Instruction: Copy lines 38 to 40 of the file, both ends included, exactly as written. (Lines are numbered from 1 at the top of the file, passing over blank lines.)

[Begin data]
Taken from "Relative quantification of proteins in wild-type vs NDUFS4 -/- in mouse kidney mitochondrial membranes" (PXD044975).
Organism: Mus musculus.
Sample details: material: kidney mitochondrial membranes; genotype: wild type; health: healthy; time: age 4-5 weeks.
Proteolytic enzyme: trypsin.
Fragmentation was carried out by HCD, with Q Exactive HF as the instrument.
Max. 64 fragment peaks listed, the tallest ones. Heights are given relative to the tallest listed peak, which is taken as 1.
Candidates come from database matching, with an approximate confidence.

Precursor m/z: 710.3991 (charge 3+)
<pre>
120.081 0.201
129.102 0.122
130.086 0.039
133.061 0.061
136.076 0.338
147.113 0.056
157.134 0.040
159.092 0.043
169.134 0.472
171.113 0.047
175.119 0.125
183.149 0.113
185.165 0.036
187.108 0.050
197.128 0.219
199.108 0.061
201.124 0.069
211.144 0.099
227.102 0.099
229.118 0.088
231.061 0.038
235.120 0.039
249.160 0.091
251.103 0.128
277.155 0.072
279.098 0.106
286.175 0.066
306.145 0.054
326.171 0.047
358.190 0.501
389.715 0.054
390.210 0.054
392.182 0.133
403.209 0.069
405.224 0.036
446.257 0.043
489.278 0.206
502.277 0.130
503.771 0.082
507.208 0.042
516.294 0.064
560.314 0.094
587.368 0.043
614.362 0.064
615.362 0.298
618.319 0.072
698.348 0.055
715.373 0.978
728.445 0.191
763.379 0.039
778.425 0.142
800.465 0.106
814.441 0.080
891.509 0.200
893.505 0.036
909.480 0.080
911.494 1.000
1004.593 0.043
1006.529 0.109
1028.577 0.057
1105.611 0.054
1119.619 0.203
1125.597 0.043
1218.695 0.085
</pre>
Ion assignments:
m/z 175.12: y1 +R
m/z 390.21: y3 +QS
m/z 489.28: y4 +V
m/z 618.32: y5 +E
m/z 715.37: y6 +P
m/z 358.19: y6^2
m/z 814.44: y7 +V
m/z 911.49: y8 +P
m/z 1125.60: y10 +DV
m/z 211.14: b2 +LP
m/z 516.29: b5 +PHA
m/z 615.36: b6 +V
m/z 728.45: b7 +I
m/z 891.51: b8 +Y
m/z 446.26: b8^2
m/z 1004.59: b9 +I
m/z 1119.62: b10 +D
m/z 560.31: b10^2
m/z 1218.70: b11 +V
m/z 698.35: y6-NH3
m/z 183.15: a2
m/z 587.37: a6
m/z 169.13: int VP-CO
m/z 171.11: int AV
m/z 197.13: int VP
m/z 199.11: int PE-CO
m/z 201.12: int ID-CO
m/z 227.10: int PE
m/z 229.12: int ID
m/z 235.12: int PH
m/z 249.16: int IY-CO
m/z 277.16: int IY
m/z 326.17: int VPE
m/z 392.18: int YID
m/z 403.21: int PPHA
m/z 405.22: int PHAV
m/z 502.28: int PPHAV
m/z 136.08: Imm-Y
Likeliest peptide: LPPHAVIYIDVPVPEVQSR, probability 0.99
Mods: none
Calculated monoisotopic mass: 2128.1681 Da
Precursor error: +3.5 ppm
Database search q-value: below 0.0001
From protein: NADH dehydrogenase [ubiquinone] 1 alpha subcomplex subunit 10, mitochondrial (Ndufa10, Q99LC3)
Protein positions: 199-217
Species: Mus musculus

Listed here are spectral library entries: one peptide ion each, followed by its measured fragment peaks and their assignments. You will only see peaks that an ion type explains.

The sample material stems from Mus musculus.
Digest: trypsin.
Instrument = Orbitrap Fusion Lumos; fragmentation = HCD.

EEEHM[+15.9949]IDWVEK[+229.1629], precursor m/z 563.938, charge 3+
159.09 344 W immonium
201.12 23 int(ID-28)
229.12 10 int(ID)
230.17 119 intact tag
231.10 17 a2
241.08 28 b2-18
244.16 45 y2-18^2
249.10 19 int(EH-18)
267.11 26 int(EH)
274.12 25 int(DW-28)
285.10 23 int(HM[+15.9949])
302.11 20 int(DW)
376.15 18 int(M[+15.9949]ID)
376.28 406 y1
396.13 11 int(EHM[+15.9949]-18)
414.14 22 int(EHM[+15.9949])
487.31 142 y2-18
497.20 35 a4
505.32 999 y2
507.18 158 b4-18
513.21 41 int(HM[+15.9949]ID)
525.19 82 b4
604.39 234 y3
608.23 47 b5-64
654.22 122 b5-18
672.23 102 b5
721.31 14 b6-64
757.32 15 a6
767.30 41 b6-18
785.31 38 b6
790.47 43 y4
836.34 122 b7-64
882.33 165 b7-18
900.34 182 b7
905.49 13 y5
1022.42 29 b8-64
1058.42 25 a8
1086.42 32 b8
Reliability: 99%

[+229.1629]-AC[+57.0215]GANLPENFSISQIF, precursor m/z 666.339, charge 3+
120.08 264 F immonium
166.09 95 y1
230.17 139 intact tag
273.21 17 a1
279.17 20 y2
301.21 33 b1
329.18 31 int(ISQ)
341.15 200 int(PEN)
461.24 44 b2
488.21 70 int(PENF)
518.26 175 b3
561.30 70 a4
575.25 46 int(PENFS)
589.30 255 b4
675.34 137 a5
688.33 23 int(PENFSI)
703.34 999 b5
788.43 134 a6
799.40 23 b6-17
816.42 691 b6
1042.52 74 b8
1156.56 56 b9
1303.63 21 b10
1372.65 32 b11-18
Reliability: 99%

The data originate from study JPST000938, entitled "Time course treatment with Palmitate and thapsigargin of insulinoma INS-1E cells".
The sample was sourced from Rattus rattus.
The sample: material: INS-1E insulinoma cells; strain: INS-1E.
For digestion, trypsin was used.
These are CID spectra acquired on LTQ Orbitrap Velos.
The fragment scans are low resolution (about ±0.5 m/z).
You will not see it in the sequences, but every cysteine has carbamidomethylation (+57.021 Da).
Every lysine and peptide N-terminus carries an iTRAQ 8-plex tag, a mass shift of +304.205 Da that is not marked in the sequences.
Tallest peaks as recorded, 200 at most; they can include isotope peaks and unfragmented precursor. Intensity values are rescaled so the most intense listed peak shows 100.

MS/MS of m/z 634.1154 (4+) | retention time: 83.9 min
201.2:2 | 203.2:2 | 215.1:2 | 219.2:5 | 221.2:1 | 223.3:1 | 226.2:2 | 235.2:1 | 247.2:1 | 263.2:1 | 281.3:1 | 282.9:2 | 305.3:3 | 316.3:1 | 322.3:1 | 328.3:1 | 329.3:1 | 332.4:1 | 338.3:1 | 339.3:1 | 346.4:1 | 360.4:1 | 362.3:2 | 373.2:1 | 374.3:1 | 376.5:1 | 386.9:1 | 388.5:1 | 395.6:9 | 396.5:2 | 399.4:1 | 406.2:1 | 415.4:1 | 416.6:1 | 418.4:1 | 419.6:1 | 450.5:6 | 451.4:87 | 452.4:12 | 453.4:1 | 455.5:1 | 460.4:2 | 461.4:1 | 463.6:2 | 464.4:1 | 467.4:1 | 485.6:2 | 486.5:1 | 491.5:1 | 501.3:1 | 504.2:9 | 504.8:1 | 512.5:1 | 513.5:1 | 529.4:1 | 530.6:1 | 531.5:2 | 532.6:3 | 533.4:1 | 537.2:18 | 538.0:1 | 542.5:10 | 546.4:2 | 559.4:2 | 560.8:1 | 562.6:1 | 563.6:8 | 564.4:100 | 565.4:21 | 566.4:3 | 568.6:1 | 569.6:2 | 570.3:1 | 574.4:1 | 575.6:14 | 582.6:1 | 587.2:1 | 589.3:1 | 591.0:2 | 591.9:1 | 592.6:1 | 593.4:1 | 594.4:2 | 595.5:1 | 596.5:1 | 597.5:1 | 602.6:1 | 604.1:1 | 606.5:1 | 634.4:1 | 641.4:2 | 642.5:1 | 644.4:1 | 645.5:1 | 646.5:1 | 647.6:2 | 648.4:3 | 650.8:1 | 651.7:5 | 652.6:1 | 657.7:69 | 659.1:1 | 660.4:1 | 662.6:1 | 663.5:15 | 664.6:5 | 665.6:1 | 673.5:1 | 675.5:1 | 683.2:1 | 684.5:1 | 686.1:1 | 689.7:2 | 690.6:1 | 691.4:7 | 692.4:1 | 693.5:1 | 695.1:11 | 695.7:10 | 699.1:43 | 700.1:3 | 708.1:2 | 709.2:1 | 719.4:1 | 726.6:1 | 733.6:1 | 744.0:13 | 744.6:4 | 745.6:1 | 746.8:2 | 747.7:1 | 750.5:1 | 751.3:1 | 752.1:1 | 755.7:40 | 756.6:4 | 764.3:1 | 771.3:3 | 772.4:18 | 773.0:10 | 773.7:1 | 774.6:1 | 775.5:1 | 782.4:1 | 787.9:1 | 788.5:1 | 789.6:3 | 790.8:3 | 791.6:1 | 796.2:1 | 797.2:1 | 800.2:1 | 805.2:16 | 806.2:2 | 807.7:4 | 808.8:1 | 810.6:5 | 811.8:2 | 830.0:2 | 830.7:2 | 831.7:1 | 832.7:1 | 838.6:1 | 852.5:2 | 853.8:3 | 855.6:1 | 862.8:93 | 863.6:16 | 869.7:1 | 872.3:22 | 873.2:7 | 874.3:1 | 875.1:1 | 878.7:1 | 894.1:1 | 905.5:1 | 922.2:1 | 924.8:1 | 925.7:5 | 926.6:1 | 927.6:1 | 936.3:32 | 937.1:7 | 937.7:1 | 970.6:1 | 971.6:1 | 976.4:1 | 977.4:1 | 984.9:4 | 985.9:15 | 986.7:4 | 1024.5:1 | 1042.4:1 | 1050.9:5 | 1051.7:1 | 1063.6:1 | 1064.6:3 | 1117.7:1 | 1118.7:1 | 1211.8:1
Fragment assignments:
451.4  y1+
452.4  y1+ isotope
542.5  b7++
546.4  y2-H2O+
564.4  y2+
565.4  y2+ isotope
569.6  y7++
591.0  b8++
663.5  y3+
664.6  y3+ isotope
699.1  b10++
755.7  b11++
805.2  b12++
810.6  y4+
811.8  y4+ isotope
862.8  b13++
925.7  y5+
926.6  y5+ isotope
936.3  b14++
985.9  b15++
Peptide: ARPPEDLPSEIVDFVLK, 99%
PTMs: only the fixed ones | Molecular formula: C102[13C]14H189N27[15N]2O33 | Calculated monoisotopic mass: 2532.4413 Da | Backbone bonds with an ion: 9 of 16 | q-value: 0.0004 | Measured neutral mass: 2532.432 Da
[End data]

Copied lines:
326.171 0.047
358.190 0.501
389.715 0.054